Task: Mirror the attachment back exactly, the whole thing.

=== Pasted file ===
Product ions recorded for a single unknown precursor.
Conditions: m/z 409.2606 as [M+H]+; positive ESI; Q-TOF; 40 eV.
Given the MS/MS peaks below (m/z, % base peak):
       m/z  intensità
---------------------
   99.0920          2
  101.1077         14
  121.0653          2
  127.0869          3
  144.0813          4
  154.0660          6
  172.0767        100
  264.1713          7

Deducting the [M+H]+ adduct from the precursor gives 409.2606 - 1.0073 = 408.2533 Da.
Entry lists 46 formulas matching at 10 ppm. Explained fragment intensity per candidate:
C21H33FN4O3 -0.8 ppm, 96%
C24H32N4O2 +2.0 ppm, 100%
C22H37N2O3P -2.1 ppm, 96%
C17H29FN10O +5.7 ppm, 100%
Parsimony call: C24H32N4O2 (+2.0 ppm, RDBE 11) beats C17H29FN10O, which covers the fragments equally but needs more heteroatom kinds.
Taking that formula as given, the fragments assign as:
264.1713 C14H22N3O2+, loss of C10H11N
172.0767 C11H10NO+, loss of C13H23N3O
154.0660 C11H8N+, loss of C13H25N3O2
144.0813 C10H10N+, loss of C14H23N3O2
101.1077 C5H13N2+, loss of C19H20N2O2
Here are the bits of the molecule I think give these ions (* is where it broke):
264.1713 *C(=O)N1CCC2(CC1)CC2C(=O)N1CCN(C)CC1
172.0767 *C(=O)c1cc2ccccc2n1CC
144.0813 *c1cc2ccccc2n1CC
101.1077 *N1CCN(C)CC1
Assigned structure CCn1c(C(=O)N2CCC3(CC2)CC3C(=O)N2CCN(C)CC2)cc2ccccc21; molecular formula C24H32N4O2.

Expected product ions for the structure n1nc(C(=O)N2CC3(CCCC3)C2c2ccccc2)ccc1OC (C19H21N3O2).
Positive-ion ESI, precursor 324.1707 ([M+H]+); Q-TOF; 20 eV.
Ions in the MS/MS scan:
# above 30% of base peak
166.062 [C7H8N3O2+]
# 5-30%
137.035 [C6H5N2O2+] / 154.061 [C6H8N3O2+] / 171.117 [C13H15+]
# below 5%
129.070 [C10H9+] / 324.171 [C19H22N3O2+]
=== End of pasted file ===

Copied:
Product ions recorded for a single unknown precursor.
Conditions: m/z 409.2606 as [M+H]+; positive ESI; Q-TOF; 40 eV.
Given the MS/MS peaks below (m/z, % base peak):
       m/z  intensità
---------------------
   99.0920          2
  101.1077         14
  121.0653          2
  127.0869          3
  144.0813          4
  154.0660          6
  172.0767        100
  264.1713          7

Deducting the [M+H]+ adduct from the precursor gives 409.2606 - 1.0073 = 408.2533 Da.
Entry lists 46 formulas matching at 10 ppm. Explained fragment intensity per candidate:
C21H33FN4O3 -0.8 ppm, 96%
C24H32N4O2 +2.0 ppm, 100%
C22H37N2O3P -2.1 ppm, 96%
C17H29FN10O +5.7 ppm, 100%
Parsimony call: C24H32N4O2 (+2.0 ppm, RDBE 11) beats C17H29FN10O, which covers the fragments equally but needs more heteroatom kinds.
Taking that formula as given, the fragments assign as:
264.1713 C14H22N3O2+, loss of C10H11N
172.0767 C11H10NO+, loss of C13H23N3O
154.0660 C11H8N+, loss of C13H25N3O2
144.0813 C10H10N+, loss of C14H23N3O2
101.1077 C5H13N2+, loss of C19H20N2O2
Here are the bits of the molecule I think give these ions (* is where it broke):
264.1713 *C(=O)N1CCC2(CC1)CC2C(=O)N1CCN(C)CC1
172.0767 *C(=O)c1cc2ccccc2n1CC
144.0813 *c1cc2ccccc2n1CC
101.1077 *N1CCN(C)CC1
Assigned structure CCn1c(C(=O)N2CCC3(CC2)CC3C(=O)N2CCN(C)CC2)cc2ccccc21; molecular formula C24H32N4O2.

Expected product ions for the structure n1nc(C(=O)N2CC3(CCCC3)C2c2ccccc2)ccc1OC (C19H21N3O2).
Positive-ion ESI, precursor 324.1707 ([M+H]+); Q-TOF; 20 eV.
Ions in the MS/MS scan:
# above 30% of base peak
166.062 [C7H8N3O2+]
# 5-30%
137.035 [C6H5N2O2+] / 154.061 [C6H8N3O2+] / 171.117 [C13H15+]
# below 5%
129.070 [C10H9+] / 324.171 [C19H22N3O2+]